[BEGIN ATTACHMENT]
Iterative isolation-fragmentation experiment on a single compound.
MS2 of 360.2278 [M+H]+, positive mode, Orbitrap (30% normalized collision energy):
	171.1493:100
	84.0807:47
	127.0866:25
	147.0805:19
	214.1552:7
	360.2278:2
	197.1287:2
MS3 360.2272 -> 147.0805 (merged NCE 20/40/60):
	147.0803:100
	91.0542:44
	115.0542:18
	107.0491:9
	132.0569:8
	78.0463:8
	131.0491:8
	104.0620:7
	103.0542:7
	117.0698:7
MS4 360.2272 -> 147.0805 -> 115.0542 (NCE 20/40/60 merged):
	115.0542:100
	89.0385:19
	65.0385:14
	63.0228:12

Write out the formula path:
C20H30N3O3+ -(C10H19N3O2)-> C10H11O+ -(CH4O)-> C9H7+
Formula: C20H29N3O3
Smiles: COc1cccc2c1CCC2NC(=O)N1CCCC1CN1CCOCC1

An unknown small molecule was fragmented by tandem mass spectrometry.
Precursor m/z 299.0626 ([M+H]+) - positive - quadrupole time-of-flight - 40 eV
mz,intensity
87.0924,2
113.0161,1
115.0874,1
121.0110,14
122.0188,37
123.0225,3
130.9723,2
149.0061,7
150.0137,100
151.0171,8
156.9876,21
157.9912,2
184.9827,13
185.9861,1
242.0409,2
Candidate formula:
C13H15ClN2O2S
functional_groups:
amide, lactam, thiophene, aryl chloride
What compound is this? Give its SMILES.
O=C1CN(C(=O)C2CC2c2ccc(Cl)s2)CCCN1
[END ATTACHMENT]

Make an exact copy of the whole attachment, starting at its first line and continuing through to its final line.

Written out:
Iterative isolation-fragmentation experiment on a single compound.
MS2 of 360.2278 [M+H]+, positive mode, Orbitrap (30% normalized collision energy):
	171.1493:100
	84.0807:47
	127.0866:25
	147.0805:19
	214.1552:7
	360.2278:2
	197.1287:2
MS3 360.2272 -> 147.0805 (merged NCE 20/40/60):
	147.0803:100
	91.0542:44
	115.0542:18
	107.0491:9
	132.0569:8
	78.0463:8
	131.0491:8
	104.0620:7
	103.0542:7
	117.0698:7
MS4 360.2272 -> 147.0805 -> 115.0542 (NCE 20/40/60 merged):
	115.0542:100
	89.0385:19
	65.0385:14
	63.0228:12

Write out the formula path:
C20H30N3O3+ -(C10H19N3O2)-> C10H11O+ -(CH4O)-> C9H7+
Formula: C20H29N3O3
Smiles: COc1cccc2c1CCC2NC(=O)N1CCCC1CN1CCOCC1

An unknown small molecule was fragmented by tandem mass spectrometry.
Precursor m/z 299.0626 ([M+H]+) - positive - quadrupole time-of-flight - 40 eV
mz,intensity
87.0924,2
113.0161,1
115.0874,1
121.0110,14
122.0188,37
123.0225,3
130.9723,2
149.0061,7
150.0137,100
151.0171,8
156.9876,21
157.9912,2
184.9827,13
185.9861,1
242.0409,2
Candidate formula:
C13H15ClN2O2S
functional_groups:
amide, lactam, thiophene, aryl chloride
What compound is this? Give its SMILES.
O=C1CN(C(=O)C2CC2c2ccc(Cl)s2)CCCN1